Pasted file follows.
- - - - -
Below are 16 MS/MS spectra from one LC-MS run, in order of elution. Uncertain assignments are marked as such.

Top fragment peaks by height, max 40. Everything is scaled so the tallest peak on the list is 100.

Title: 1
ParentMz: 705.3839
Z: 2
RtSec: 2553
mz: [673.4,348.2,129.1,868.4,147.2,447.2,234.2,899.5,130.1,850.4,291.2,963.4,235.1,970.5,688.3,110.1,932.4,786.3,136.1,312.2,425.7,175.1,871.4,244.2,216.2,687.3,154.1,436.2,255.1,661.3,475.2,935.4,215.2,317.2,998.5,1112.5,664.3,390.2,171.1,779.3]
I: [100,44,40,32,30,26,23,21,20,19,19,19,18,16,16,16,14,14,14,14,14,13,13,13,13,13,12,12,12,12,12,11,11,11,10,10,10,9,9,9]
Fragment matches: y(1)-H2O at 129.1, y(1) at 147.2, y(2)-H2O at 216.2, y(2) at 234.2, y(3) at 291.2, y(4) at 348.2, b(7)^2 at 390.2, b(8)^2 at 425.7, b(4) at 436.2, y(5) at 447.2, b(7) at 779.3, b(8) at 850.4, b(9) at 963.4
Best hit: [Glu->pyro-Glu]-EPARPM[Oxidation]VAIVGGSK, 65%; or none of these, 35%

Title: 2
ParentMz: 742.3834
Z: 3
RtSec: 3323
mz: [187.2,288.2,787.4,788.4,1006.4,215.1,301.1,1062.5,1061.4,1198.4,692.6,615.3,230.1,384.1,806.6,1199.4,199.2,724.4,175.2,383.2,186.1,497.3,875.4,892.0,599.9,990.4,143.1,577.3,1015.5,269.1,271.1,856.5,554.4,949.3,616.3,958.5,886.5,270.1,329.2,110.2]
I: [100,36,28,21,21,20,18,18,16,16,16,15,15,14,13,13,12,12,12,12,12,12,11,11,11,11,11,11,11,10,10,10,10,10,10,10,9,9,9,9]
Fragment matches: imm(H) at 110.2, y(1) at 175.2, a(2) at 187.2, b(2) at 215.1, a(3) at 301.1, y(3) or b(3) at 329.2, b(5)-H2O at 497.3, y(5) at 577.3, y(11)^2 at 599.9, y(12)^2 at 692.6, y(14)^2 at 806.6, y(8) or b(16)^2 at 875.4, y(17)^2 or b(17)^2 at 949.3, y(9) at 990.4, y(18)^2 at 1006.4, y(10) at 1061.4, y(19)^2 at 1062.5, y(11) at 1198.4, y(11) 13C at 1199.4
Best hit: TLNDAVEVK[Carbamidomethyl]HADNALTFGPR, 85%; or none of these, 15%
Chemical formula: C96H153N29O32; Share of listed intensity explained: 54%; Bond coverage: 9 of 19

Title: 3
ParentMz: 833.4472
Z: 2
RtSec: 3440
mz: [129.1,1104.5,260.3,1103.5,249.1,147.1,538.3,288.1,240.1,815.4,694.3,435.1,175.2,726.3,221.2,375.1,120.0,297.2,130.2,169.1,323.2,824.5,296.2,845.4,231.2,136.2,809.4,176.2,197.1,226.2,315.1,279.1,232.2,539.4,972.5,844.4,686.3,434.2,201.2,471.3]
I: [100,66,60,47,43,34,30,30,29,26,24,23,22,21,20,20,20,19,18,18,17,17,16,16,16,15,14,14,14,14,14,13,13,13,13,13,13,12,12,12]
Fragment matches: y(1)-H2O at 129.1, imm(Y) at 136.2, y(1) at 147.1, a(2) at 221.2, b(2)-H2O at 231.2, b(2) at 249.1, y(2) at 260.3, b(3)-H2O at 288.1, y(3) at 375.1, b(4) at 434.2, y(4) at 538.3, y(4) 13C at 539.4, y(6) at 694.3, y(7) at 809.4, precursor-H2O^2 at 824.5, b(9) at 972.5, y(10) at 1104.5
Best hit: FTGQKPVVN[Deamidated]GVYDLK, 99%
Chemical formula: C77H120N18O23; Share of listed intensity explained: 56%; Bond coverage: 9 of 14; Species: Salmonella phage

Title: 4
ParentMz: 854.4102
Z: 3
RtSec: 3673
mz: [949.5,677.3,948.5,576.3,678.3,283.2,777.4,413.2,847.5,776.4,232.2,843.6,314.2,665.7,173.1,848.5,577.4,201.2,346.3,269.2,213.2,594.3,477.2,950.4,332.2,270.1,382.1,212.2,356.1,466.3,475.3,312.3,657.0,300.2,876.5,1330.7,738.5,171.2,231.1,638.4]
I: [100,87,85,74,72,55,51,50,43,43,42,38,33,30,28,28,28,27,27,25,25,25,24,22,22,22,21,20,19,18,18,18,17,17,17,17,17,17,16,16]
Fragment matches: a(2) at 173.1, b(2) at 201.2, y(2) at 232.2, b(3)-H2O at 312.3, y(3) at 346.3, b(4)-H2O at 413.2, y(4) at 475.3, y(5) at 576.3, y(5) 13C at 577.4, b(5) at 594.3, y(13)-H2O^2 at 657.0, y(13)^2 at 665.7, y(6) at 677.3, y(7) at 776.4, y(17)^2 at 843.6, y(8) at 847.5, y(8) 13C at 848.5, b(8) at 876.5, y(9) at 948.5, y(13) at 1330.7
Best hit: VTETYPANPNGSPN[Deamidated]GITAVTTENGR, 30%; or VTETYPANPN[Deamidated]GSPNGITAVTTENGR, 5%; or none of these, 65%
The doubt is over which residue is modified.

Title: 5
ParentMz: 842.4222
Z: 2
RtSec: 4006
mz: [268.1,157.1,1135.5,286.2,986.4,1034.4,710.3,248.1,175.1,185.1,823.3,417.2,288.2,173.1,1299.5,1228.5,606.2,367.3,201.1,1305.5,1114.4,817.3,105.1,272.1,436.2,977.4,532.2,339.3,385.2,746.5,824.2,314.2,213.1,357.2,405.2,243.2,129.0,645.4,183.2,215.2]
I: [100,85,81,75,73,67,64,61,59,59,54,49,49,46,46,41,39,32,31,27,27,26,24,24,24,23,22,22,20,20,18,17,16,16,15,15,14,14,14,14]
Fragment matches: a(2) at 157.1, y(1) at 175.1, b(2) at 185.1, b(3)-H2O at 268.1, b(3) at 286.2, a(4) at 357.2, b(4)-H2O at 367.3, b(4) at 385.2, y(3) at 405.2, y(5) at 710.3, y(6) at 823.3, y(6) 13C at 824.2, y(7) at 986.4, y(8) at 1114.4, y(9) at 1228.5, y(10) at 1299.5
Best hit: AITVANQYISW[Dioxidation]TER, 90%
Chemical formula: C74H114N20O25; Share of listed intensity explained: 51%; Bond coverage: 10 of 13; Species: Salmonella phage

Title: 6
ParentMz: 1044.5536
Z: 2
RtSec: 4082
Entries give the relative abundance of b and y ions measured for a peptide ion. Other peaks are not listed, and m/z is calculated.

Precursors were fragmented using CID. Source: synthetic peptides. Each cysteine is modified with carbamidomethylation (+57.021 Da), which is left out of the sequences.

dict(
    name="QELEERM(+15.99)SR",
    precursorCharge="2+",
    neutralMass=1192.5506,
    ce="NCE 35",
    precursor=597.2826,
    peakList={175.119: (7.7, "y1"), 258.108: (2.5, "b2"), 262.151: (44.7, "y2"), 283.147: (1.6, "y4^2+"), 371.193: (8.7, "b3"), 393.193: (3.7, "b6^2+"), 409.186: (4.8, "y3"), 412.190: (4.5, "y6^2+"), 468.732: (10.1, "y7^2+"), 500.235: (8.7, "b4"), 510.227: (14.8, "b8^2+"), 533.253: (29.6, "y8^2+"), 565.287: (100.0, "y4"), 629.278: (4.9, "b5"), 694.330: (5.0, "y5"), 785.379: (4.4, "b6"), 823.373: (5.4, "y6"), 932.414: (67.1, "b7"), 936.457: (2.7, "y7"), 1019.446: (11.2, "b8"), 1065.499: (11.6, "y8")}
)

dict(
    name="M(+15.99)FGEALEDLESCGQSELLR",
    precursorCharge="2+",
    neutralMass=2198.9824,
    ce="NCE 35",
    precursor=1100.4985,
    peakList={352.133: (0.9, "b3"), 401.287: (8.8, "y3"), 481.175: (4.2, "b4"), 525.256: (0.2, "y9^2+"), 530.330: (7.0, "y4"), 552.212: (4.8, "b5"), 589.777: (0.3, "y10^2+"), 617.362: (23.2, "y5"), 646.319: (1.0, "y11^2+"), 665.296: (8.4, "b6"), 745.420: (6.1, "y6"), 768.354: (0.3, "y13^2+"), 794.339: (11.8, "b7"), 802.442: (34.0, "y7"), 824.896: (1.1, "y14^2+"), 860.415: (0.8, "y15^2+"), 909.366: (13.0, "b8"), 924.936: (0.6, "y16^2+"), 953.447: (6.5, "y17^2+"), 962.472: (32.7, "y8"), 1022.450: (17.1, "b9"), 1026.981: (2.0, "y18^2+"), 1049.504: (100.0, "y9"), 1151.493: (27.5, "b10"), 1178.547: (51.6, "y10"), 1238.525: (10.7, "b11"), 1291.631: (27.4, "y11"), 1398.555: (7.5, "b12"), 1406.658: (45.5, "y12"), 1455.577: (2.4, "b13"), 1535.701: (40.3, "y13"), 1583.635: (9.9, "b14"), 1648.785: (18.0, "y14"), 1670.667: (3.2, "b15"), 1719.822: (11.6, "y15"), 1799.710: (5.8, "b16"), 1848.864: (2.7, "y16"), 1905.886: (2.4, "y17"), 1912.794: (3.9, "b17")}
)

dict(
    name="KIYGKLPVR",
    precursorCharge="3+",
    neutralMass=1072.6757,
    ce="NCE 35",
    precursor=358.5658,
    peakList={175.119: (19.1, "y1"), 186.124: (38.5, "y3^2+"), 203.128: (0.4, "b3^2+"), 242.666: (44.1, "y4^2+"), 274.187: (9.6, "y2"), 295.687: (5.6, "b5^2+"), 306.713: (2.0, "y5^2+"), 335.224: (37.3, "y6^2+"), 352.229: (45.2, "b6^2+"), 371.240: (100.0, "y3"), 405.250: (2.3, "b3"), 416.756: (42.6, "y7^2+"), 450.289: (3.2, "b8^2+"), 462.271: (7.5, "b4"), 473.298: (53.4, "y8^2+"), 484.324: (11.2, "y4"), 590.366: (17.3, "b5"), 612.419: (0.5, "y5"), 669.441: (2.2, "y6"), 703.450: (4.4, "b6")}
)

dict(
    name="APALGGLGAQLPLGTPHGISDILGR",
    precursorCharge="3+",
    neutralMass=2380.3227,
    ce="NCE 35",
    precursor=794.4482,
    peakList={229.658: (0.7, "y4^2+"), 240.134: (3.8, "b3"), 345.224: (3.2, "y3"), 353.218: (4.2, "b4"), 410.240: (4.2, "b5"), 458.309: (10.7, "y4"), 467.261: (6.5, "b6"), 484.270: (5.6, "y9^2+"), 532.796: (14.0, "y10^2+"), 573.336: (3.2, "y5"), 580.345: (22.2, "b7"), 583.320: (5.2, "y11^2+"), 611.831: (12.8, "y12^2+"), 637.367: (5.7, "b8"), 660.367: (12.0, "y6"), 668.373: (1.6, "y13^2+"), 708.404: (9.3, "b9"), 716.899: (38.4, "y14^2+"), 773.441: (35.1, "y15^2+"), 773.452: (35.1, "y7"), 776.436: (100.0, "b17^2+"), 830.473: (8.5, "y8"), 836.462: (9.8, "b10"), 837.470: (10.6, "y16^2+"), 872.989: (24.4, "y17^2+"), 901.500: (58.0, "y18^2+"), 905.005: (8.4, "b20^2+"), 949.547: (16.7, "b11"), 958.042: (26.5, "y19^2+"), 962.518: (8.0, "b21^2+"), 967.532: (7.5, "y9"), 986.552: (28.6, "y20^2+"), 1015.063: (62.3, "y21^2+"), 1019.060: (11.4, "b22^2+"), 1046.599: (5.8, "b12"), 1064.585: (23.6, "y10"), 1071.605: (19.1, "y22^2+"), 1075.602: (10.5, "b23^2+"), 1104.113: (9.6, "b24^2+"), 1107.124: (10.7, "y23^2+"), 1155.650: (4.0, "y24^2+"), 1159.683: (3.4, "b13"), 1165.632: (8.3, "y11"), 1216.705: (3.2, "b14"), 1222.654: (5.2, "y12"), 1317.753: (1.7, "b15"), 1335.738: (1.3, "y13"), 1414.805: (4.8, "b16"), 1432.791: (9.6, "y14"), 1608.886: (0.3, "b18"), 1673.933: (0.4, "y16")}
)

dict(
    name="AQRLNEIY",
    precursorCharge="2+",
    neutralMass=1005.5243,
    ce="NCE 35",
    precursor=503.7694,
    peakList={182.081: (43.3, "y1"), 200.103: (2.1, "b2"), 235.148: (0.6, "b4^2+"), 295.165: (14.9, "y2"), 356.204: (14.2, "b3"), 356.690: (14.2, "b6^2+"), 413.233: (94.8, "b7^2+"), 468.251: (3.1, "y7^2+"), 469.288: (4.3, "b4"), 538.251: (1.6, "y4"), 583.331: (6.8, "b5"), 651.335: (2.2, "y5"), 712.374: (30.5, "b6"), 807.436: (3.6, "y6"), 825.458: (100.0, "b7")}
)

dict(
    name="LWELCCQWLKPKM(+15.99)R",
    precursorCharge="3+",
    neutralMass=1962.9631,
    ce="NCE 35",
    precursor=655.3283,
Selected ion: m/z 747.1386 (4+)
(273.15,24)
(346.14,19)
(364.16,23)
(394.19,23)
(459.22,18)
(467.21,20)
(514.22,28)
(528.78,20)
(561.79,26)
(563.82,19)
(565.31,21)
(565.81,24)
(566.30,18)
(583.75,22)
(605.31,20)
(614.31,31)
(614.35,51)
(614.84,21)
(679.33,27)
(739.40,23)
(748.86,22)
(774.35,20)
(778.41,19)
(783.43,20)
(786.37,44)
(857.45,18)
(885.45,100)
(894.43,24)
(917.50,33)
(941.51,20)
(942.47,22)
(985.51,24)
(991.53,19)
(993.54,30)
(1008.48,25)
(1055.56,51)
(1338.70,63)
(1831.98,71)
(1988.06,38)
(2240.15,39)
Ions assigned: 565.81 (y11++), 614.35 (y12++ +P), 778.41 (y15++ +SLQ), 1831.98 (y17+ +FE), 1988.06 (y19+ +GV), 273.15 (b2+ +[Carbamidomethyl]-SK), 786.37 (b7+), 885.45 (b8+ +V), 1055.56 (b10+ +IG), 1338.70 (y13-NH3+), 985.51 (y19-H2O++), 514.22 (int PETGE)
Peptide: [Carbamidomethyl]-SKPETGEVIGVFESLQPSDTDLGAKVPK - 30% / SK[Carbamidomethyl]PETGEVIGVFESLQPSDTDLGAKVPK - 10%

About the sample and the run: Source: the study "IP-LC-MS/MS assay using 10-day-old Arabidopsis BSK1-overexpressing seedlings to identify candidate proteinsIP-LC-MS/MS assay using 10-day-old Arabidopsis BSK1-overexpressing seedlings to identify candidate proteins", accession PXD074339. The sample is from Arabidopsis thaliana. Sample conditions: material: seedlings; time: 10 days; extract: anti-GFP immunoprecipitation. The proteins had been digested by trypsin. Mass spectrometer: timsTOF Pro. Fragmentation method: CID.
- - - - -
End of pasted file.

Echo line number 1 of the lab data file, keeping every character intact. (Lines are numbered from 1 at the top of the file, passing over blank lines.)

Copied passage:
Below are 16 MS/MS spectra from one LC-MS run, in order of elution. Uncertain assignments are marked as such.